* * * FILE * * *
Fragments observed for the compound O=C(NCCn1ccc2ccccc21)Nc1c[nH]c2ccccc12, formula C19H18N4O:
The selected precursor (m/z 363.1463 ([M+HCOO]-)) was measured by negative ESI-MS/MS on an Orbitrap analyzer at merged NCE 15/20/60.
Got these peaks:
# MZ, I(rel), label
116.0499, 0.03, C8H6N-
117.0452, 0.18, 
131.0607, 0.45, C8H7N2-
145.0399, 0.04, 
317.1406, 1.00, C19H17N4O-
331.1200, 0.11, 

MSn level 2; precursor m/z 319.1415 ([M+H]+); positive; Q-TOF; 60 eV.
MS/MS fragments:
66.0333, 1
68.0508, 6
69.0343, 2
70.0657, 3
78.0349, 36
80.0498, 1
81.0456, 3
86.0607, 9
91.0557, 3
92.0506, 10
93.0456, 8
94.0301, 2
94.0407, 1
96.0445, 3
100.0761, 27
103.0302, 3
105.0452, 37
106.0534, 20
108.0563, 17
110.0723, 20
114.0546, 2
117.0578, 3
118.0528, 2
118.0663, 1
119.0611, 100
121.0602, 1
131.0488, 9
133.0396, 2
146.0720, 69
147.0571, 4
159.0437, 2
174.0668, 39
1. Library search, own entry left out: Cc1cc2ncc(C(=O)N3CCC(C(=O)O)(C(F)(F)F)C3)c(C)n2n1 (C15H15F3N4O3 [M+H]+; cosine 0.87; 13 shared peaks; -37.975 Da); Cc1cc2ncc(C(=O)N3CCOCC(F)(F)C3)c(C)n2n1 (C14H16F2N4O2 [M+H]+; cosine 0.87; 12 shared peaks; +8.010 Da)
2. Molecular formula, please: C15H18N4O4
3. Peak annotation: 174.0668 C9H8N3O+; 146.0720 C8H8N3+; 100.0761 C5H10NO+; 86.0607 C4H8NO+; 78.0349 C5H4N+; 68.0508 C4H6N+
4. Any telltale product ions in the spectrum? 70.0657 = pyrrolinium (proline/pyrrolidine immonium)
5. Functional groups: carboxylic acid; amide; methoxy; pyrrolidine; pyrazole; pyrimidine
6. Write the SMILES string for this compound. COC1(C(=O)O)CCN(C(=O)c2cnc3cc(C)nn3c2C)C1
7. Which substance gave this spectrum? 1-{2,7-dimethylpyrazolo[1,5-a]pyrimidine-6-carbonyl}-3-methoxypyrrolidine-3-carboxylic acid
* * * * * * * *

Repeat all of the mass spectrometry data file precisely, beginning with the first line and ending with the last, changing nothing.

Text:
Fragments observed for the compound O=C(NCCn1ccc2ccccc21)Nc1c[nH]c2ccccc12, formula C19H18N4O:
The selected precursor (m/z 363.1463 ([M+HCOO]-)) was measured by negative ESI-MS/MS on an Orbitrap analyzer at merged NCE 15/20/60.
Got these peaks:
# MZ, I(rel), label
116.0499, 0.03, C8H6N-
117.0452, 0.18, 
131.0607, 0.45, C8H7N2-
145.0399, 0.04, 
317.1406, 1.00, C19H17N4O-
331.1200, 0.11, 

MSn level 2; precursor m/z 319.1415 ([M+H]+); positive; Q-TOF; 60 eV.
MS/MS fragments:
66.0333, 1
68.0508, 6
69.0343, 2
70.0657, 3
78.0349, 36
80.0498, 1
81.0456, 3
86.0607, 9
91.0557, 3
92.0506, 10
93.0456, 8
94.0301, 2
94.0407, 1
96.0445, 3
100.0761, 27
103.0302, 3
105.0452, 37
106.0534, 20
108.0563, 17
110.0723, 20
114.0546, 2
117.0578, 3
118.0528, 2
118.0663, 1
119.0611, 100
121.0602, 1
131.0488, 9
133.0396, 2
146.0720, 69
147.0571, 4
159.0437, 2
174.0668, 39
1. Library search, own entry left out: Cc1cc2ncc(C(=O)N3CCC(C(=O)O)(C(F)(F)F)C3)c(C)n2n1 (C15H15F3N4O3 [M+H]+; cosine 0.87; 13 shared peaks; -37.975 Da); Cc1cc2ncc(C(=O)N3CCOCC(F)(F)C3)c(C)n2n1 (C14H16F2N4O2 [M+H]+; cosine 0.87; 12 shared peaks; +8.010 Da)
2. Molecular formula, please: C15H18N4O4
3. Peak annotation: 174.0668 C9H8N3O+; 146.0720 C8H8N3+; 100.0761 C5H10NO+; 86.0607 C4H8NO+; 78.0349 C5H4N+; 68.0508 C4H6N+
4. Any telltale product ions in the spectrum? 70.0657 = pyrrolinium (proline/pyrrolidine immonium)
5. Functional groups: carboxylic acid; amide; methoxy; pyrrolidine; pyrazole; pyrimidine
6. Write the SMILES string for this compound. COC1(C(=O)O)CCN(C(=O)c2cnc3cc(C)nn3c2C)C1
7. Which substance gave this spectrum? 1-{2,7-dimethylpyrazolo[1,5-a]pyrimidine-6-carbonyl}-3-methoxypyrrolidine-3-carboxylic acid